Trump’s election legal fight preceded by battles over dirty voter rolls


The voting disputes that have burst onto the national scene are just the biggest lightning bolts in a storm that has been brewing over registered voting rolls for more than a year.

In some of the battleground states where President Trump is challenging the vote count favoring presumed President-elect Joseph R. Biden, lawsuits over dirty voter rolls and the potential for abuse were already winding through the courts.

A lawsuit has been pending since April in federal court in Pennsylvania, where Mr. Biden overcame a nearly 1.3 million vote deficit on Election Day.

In Georgia, where after days of counting Mr. Biden appears poised to be the first Democrat to win the presidential vote since 1992, a lawsuit alleging voting roll improprieties in Fulton County has been working its way through the courts since July.

“I never thought it would wind up having anything to do with the presidential race,” said Georgia attorney Ray Smith III. “But this has been an issue for years.”

Mr. Smith, a Republican, once served on the Fulton County Board of Registration and Elections. He is now a part of Mr. Trump’s team that is supervising a recount.

In his complaint against the Georgia secretary of state and the Fulton County Election Board, Mr. Smith alleges that more than 15,000 voters on the rolls no longer live there and that at least 1,200 are also registered outside of Georgia.

Georgia’s Republican Sens. David Perdue and Kelly Loeffler, both of whom have been forced into runoff elections for their seats to be held Jan. 5, have called on Secretary of state Brad Raffensperger to resign. He rejected the call.

Mr. Smith’s lawsuit on behalf of two voters was primarily directed at Georgia legislative elections but took on new meaning with the national election. On Nov. 2, the day before Election Day, he sent a letter to the secretary of state and county officials reminding them of his clients’ complaint.

Mr. Raffensperger and other officials have said there are no examples of voting fraud or irregularities that would call the vote count into question.

Georgia is not an outlier.

In April, the conservative watchdog group Judicial Watch filed lawsuits in Pennsylvania, North Carolina and Colorado alleging officials failed to enforce provisions of the 1993 National Voter Registration Act, chiefly by failing to check millions of people on the rolls who had not voted for years.

“It’s a major issue that the rolls are dirty because dirty rolls lead to dirty elections,” said Tom Fitton, Judicial Watch president. “The rolls are filthy.”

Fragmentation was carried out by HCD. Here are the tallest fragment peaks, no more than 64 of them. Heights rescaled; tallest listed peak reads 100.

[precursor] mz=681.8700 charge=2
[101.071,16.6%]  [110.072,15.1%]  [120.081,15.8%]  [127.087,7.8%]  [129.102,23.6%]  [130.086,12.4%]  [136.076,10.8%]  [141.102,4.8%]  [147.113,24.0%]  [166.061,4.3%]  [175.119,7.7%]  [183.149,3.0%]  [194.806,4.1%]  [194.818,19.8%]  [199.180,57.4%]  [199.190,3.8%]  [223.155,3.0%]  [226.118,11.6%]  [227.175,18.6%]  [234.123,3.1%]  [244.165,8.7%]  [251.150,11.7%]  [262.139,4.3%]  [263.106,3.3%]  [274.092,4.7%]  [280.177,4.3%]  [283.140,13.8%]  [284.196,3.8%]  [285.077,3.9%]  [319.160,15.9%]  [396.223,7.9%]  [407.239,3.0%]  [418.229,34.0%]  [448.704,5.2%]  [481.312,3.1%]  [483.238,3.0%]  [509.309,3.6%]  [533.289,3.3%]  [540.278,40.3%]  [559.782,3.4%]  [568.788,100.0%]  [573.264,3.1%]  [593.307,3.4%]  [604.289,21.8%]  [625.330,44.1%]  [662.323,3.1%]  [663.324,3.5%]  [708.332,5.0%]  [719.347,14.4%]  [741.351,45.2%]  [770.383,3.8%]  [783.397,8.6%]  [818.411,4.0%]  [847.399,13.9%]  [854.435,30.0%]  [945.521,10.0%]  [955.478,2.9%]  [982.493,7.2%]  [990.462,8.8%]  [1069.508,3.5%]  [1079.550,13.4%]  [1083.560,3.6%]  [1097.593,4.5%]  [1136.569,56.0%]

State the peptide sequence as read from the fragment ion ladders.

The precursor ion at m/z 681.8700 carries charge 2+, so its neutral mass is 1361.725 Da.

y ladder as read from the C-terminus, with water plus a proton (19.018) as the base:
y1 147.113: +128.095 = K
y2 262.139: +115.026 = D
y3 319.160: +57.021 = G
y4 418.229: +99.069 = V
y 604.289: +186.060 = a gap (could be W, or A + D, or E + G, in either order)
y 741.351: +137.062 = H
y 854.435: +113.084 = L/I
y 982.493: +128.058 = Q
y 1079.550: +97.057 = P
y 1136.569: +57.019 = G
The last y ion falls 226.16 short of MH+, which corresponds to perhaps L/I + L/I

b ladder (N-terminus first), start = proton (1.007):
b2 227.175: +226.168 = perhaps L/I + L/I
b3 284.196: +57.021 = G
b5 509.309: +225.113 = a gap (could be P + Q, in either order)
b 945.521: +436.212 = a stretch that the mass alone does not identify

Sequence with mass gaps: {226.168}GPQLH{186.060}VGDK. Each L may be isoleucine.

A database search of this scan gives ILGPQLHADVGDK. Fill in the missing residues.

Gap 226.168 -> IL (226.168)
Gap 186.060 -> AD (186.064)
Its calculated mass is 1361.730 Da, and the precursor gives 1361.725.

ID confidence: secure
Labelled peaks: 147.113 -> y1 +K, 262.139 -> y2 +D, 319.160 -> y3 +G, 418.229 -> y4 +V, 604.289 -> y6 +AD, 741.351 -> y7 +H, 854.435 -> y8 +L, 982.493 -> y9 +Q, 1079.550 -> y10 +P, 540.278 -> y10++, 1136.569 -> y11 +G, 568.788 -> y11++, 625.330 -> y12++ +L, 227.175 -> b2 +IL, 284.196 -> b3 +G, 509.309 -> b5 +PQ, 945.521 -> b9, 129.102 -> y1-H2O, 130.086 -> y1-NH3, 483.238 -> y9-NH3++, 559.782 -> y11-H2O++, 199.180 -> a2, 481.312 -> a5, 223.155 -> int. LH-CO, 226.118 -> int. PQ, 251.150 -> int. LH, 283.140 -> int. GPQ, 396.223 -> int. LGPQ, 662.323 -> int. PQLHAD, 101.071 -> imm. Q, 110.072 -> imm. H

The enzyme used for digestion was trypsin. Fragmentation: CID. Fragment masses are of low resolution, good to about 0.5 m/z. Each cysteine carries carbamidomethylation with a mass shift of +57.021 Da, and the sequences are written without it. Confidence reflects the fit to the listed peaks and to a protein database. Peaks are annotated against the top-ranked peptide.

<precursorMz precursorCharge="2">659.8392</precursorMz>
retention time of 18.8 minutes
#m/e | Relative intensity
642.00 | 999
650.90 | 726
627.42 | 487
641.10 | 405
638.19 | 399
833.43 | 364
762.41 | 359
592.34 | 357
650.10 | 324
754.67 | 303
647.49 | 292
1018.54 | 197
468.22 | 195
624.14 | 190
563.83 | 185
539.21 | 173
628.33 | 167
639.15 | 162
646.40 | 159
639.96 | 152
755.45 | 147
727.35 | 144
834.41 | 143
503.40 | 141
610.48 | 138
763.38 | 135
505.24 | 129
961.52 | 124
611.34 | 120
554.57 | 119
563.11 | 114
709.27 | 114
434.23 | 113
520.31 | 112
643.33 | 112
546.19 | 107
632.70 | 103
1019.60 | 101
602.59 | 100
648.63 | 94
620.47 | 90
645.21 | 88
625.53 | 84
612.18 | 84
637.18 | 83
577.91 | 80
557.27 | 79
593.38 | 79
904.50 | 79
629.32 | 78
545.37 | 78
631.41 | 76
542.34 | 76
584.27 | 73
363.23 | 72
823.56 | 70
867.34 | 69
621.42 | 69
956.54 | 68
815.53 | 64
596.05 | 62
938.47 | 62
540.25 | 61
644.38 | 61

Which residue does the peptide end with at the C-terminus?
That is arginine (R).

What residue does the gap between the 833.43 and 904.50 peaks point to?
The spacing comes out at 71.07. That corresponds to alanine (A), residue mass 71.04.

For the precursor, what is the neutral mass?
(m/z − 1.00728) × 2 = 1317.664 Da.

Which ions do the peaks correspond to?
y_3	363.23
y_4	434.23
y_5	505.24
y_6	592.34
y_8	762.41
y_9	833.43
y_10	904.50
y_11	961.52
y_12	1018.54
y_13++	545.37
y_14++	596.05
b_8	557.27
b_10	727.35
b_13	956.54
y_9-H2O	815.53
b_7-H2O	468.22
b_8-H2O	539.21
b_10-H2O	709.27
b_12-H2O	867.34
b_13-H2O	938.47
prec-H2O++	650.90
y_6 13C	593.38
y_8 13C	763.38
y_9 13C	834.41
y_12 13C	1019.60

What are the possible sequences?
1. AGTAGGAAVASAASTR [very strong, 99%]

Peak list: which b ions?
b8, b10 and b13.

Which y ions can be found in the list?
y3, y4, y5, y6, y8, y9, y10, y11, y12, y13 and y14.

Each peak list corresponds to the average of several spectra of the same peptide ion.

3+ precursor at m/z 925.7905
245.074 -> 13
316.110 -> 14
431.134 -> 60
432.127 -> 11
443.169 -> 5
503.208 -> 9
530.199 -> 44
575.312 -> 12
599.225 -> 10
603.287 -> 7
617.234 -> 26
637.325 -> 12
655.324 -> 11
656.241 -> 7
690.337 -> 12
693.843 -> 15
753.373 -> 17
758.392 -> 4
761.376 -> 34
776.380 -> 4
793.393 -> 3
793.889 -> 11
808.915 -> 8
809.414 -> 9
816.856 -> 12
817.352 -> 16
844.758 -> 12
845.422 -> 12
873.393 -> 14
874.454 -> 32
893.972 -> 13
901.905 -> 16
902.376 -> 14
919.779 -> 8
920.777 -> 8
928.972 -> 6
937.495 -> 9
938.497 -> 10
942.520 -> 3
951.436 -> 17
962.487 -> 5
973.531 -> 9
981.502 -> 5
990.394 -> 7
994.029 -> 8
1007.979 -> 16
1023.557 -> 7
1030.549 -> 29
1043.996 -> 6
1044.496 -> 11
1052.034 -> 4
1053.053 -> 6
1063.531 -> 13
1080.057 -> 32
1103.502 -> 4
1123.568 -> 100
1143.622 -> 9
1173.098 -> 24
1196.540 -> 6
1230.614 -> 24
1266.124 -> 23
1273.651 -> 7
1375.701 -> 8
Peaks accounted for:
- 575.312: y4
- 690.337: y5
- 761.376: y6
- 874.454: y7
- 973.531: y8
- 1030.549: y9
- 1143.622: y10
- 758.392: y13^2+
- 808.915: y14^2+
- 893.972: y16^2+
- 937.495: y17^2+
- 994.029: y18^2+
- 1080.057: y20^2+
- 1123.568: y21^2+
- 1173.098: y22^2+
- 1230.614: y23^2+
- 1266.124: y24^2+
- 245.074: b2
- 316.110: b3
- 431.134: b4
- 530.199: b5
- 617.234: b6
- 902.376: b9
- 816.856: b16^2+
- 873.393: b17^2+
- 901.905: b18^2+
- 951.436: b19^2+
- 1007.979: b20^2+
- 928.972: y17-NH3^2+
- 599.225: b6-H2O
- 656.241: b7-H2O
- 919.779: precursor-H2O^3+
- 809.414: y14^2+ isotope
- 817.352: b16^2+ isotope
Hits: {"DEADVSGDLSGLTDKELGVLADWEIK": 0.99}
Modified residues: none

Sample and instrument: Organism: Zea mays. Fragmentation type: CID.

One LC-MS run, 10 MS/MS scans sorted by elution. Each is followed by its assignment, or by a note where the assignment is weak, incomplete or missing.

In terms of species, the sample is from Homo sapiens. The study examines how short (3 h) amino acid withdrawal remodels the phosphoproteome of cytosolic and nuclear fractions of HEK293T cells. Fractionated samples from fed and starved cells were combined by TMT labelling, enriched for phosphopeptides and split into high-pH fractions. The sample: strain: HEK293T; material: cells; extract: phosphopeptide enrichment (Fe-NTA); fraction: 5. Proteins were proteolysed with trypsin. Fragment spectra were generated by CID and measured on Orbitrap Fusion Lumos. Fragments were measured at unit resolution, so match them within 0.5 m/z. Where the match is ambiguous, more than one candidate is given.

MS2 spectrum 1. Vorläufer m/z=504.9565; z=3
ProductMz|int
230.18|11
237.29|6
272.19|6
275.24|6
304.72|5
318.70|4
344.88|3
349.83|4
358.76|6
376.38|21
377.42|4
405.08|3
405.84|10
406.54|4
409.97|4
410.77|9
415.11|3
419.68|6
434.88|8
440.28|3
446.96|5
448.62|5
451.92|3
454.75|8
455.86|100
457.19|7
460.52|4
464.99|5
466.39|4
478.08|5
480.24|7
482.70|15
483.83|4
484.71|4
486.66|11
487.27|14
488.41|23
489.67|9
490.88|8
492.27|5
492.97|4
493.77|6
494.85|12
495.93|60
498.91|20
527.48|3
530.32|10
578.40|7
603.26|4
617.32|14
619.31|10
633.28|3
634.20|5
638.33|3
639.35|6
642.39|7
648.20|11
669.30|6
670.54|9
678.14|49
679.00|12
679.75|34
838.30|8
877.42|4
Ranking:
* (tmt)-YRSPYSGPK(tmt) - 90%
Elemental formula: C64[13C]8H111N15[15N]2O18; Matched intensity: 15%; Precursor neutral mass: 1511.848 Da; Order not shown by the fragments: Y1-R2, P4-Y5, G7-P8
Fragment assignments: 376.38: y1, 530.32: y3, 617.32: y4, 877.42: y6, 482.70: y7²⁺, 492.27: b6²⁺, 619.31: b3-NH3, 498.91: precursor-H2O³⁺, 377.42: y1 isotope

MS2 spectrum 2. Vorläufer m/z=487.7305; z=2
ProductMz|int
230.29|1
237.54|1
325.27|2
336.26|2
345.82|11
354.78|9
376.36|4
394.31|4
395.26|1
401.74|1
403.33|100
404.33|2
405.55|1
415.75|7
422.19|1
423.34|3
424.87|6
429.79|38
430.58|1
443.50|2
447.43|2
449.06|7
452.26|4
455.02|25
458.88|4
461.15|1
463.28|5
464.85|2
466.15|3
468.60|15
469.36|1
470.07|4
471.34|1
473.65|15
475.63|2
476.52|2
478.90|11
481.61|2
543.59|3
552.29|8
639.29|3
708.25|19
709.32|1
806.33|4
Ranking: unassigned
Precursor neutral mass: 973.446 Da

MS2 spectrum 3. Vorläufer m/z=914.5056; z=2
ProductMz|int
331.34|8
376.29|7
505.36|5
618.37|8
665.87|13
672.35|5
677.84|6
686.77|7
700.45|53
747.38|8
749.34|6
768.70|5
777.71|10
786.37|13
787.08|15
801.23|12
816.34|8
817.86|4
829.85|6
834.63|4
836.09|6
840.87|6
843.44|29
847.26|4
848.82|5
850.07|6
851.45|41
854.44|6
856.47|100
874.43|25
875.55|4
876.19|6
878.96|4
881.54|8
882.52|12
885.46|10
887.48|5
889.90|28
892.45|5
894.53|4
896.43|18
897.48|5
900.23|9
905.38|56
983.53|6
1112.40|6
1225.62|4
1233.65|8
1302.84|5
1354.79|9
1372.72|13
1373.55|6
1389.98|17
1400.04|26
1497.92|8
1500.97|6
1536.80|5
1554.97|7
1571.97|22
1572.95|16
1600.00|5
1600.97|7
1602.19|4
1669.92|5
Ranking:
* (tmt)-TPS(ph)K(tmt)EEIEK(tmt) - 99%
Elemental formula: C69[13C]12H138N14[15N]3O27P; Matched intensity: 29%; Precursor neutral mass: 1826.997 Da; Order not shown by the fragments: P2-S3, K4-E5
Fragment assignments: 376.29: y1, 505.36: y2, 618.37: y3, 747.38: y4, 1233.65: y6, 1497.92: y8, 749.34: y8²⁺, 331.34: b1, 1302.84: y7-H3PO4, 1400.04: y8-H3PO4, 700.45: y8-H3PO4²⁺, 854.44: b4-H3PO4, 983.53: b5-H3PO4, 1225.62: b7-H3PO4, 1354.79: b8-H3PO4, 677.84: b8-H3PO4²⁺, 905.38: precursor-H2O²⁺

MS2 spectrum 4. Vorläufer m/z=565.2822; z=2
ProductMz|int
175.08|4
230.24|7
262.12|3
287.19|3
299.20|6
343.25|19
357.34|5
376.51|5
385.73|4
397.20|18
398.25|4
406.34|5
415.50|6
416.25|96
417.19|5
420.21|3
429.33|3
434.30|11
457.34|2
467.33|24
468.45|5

The suspect numbers in Pennsylvania are even bigger than Georgia’s. The conservative group’s suit contends more than 800,000 names should be purged from voting lists.

Keystone State figures show Mr. Trump’s election day lead of more than 1.25 million votes was overtaken by Mr. Biden’s nearly 4-to-1 advantage in mail-in ballots. Mr. Biden currently leads 49.8% to 48.1% with nearly 6.7 million total votes tallied.

Judicial Watch singled out three counties around Philadelphia that, like the city, are Democratic strongholds. The counties are Bucks, Chester and Delaware, where state figures show between 83% and 87% of 444,000 mail-in ballots were returned.

The lawsuit was put in limbo before the election by U.S. District Judge Christopher Conner, a George W. Bush appointee, who based his continuation in part on the chaotic election conditions imposed by the COVID-19 virus.

Mr. Fitton stressed he is not alleging all the names Judicial Watch thinks should be stricken from the rolls voted.

The legal efforts concerning the NRVA are led by Robert Popper, an attorney who spent 12 years with the Department of Justice but grew frustrated by its unwillingness to enforce parts of the law.

During the eight years of the Obama administration, not a single case was launched, and earlier former Attorney General Janet Reno had given Los Angeles County an effective waiver against enforcing NRVA provisions, Mr. Popper said.

“There is a level of indifference to it that is ideological,” he said. “It seems a strange matter of principle to say ‘let’s not enforce it.’”

Last year, Los Angeles County reached a settlement in which it agreed to strike 1.6 million inactive voters. Kentucky entered into a consent decree to more aggressively police voter registration rolls after the Justice Department intervened in that suit.

“It’s disturbing so many state and local officials continue to resist,” Mr. Fitton said. “We’re not asking for a lot: send a card.”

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